Thursday, 4 April 2013

Zak Mir Interviews Vince Stanzione Part 3

Zak Mir: You may not have just one system for taking positions, but of course what kills many a trading account is not the winners but the losers that outpace them. What are your key signs that you
were wrong and it is time to get out? Is it just a matter of a certain amount of money, or are there
other cues that tell you that the factors that brought you into a trade are no longer valid? Do you find it easy to take a loss — something which “bad traders” have great difficulty doing.
Vince Stanzione: Starting out, I hated taking losses, I would hold on and “hope” that those bad short term trades would reverse, of course they largely became bad long term ones! I would cut the winners far too quickly as we all like instant gratification. As I matured, I learned to do the opposite. I do have
a fairly mechanical exit, so if a trade is not making money and falls below a certain point it is cut and in many cases I reverse a trade from long to short and then back again. I have done that a few times with Netflix (NFLX) the last three years.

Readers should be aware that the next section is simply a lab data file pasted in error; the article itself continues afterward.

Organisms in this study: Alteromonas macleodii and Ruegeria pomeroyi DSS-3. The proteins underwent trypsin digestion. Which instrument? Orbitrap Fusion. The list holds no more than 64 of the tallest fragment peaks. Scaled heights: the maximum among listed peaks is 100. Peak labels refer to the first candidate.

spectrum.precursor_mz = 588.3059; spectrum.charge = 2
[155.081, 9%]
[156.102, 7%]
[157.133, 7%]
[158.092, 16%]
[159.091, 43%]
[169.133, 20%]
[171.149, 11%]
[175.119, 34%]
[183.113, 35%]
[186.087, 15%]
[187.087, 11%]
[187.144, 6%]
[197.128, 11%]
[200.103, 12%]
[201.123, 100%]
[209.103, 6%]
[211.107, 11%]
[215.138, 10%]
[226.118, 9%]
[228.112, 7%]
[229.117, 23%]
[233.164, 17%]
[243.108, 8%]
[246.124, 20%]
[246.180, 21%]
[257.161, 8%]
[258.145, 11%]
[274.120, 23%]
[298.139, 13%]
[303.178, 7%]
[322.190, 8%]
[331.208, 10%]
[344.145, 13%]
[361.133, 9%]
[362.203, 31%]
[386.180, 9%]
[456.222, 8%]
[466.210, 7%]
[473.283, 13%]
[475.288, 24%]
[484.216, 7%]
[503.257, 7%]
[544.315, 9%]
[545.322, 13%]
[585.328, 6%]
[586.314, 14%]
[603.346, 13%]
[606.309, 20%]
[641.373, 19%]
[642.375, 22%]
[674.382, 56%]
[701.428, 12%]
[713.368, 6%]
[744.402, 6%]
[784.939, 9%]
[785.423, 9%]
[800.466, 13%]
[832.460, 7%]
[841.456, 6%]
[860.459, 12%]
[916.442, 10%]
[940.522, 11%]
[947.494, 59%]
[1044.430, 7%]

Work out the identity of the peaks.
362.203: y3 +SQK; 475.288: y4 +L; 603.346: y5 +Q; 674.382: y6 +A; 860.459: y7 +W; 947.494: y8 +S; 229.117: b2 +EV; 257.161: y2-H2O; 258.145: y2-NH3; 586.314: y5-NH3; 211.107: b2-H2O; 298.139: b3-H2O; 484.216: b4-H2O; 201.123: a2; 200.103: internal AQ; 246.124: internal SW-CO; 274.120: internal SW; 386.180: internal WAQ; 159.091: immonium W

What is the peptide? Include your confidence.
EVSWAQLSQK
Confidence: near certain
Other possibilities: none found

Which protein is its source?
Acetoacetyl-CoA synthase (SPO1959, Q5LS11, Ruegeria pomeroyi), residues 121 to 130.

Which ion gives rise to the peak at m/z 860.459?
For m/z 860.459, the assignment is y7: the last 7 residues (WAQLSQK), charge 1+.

Zak Mir: I have over the months interviewed several leading figures in the markets, whether trading for themselves or managing funds, and one thing has stood out which I did not expect. In general, it would appear they are successful at trading (a losing game for most retail traders) because they are exceptional — either in discipline, IQ, knowledge or in most cases all of the above. In other words: just as they are winners in trading, they would be in business, the academic world or probably in anything they put their minds to. Is there any point getting involved in the market if you know you are not highly gifted? 

Vince Stanzione: I am very interested in people and psychology.
I made my first million from car phones by watching trends and what the yuppies wanted. I have no real formal qualifications. Yes, exceptional people, be it in sports, business, TV or trading are wired
differently and in many cases have a different emotional make up. We don’t really care about
rejection or being wrong. 

Zak Mir: You have been quoted as saying that your main successes in the markets have not come from day trading, but more from what would be called position trading / trend following.
Are such trades based on technical or fundamental triggers? Is there a typical set up?

Vince Stanzione: Both, it is funny. The so called technicians often quote fundamental issues and I think they should be used together. My typical set up is a stock that is either hated or loved and then I start seeing a trend change — Apple both up and now down is a good example.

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